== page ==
"Call Me Adam" chats with two-time Obie and Bessie Award winner Karen Finley about her latest work Written in Sand.
Written in Sand includes some of Karen Finley’s most searing work on the subject of AIDS, written at a time when medical treatment was ineffective and when she was losing her friends to the disease on a continual basis. Some pieces are excerpted from her earlier shows of the era; others are based on writing she did at the time that has never been published or performed. Interspersing the Finley pieces are musical selections originally written or performed by musicians who died of AIDS during this period, performed by jazz artist Paul Nebenzahl. Written in Sand plays at Baruch Performing Arts Center (55 Lexington Avenue, entrance on 25th Street between Lexington & 3rd Avenue) from October 2-23. Click here for tickets!
Opening night, October 2, is a benefit for Broadway Cares/Equity Fights AIDS.
1. From October 2-23 you will be presenting your new work Written In Sand at Baruch Performing Arts Center based upon pieces and writings on AIDS that you wrote between 1983 and 1994. What excites about presenting this new work? KF Revisiting the texts and memories of loss and youth places the trauma with time in order to process and gain perspective. The performance also memorializes and celebrates the activism for action, recognition and acceptance of those living and suffering with AIDS. The impact of this era, lives lost, all too many was devastating trauma for a generation and in particular those in the gay community. Yet, there has been progress and advances in human rights - and in healthcare. But the piece is about loss and can have a relationship to loss that is too early - and the heartache the loss and missing brings us to a profoundness with the meaning of life though these intimate passages with those you loved - the performance allows for a ritual space in a public forum to bring together the emotions in a human offering through voice music and audience witnessing. But what excites me is the musical accompaniment with the texts - there will be piano, flute, IPAD instruments and bells, drums. The music gives a percussive heart beat to structure the work. Looking forward to performing with my collaborator Paul Nebenzahl who works in jazz and blues.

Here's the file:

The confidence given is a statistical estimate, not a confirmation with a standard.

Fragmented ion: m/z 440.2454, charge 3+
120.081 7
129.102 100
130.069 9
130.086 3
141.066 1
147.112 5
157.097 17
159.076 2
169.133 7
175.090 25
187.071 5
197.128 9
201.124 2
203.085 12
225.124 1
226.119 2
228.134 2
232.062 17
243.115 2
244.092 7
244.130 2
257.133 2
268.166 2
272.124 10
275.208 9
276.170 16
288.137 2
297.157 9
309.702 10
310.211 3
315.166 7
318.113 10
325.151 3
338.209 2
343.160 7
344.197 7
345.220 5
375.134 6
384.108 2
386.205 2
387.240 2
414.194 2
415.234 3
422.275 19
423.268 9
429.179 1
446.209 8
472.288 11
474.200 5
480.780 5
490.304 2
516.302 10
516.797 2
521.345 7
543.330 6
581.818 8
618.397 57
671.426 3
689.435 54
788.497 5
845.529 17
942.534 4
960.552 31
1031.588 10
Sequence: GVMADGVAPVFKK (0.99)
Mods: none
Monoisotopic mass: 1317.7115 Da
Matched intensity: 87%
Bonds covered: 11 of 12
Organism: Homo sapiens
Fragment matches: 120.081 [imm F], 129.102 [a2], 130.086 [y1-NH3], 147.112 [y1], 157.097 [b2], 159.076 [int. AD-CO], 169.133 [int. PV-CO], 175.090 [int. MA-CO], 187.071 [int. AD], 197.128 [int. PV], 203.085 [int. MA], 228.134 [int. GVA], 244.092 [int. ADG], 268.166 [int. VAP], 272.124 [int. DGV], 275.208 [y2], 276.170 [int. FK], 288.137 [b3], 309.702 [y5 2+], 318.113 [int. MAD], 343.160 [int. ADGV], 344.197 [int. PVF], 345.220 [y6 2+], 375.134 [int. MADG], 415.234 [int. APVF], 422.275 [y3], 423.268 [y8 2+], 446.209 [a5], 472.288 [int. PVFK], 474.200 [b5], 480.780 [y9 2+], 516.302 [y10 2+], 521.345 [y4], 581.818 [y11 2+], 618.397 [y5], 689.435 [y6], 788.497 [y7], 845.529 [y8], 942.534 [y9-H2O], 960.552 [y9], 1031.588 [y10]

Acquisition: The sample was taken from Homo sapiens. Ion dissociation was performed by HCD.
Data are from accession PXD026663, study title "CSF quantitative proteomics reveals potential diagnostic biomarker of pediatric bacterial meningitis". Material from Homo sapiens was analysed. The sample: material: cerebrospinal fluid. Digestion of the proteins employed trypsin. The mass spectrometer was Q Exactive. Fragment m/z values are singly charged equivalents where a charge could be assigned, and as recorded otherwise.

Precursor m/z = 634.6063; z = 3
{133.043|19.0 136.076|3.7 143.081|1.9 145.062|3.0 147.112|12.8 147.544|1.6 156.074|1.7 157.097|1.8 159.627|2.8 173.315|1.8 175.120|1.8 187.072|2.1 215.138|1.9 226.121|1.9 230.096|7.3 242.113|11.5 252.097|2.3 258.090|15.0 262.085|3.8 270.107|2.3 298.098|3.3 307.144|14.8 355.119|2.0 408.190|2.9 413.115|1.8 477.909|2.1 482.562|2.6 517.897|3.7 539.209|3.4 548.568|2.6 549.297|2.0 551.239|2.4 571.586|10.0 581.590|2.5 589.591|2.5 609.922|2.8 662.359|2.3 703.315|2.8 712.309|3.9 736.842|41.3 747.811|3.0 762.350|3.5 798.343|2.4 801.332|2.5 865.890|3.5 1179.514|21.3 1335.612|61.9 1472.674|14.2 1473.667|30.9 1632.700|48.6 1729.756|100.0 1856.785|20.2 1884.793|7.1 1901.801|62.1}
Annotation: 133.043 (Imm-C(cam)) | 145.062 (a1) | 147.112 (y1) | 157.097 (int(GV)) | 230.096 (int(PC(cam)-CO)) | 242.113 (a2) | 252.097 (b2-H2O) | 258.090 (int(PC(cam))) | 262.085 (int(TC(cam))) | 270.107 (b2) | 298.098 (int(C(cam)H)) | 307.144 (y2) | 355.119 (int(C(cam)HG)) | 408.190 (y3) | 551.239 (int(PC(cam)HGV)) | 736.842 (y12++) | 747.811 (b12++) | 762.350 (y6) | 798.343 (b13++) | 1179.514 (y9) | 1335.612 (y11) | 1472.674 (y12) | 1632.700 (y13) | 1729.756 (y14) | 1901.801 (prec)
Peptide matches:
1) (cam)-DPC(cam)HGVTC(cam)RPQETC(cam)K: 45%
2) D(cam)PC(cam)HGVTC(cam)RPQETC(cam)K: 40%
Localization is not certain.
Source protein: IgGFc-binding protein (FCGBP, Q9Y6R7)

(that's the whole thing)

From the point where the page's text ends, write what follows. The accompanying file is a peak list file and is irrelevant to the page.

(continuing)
2. What made now the right time to present this piece? I was invited by Sur Rodney Sur to participate in the 25 Anniversary of Visual Aids - while doing research of the vast creative responses to the AIDS crisis I compiled all of my texts gathered from various performances, writings - poetry and when I read them together I realized they were its own narrative that had been broken up and scattered. And now with time, the pieces interrupted were put together as a woven testimony of memory and as a homage. When I performed a small section of the work for the 25 Anniversary, the response was tremendous, and I decided to begin the process of performing. Although intense, the 25 years will enable the time to be able to view the crisis in a way that I have been carrying with me for many years.
3. What was it like to go back through these pieces in preparation for this show? What emotions/memories came up for you during this process? The emotions are very deep - heartfelt - yet there is a joy in recalling of the friends that I had such a deep and profound relationships with - so there is also humor and the personality of my friends. Yet this work is a lyrical document of the artist as a historical recorder. And I want to give and perform this work to the community of New York.